So Cyndi, inspired by elder sis Elle, decided to pack up and move out at age seventeen, with only a change of underwear and a copy of Yoko Ono’s Grapefruit in tow. Her travels found her and a dog, Sparkle, living in campsites and transitional housing in Canada (where she was admitted under the pretense of conducting a “tree study) and Vermont (where she furthered her knowledge of art in the PROVE Program for troubled youths). Good Samaritans helped along the way, but for every guardian angel—like art mentor Bob Barrell—there was a predator who wouldn’t let Cyn out of his car (or woodshop class) without sexual favors. Lauper developed a survivor mentality as a result of her hard street living—but many of the experiences continued haunting her into her adult life.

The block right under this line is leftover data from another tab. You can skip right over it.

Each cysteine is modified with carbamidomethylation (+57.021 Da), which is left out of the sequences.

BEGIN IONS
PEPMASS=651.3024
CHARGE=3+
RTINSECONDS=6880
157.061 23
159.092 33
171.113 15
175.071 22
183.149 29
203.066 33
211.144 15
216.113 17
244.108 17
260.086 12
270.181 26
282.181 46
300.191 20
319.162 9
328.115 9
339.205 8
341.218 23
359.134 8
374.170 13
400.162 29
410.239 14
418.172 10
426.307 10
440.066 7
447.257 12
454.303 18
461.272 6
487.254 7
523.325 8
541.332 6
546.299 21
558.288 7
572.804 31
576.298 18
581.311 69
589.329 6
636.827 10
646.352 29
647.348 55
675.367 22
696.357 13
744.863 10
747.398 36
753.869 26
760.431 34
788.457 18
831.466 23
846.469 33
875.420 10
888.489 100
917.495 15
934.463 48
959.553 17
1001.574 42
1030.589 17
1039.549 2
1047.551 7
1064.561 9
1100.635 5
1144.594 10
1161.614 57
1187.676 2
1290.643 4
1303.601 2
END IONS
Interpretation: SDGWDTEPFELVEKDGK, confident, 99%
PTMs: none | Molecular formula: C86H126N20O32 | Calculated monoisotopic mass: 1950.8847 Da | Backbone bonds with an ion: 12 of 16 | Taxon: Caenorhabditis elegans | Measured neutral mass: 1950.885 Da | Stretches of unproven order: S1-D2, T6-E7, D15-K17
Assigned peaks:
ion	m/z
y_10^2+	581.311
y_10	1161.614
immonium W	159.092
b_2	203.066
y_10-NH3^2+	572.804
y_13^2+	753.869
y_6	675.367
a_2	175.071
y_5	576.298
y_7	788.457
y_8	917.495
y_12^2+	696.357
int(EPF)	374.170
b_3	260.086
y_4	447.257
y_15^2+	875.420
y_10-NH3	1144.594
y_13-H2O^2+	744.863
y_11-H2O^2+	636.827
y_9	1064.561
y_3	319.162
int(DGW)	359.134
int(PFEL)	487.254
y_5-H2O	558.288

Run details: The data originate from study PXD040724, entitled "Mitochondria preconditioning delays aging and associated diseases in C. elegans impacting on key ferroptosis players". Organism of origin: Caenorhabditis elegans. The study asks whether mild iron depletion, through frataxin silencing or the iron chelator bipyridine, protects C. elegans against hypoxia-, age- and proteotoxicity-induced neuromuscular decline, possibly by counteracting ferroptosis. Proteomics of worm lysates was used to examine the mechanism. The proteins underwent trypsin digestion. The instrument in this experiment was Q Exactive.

Cyndi remembers growing up listening to The Beatles (Paul was her fave), Janis Joplin, Jimi Hendrix, Sly Stone, and Cream, and learning guitar using Mel Bay’s ubiquitous study guides (“God bless Mel!”). She vaguely recalls listening to her father play xylophone and harmonica, but has vivid memories of singing along to her mom’s Broadway albums (South Pacific, My Fair Lady) and Barbara Streisand records.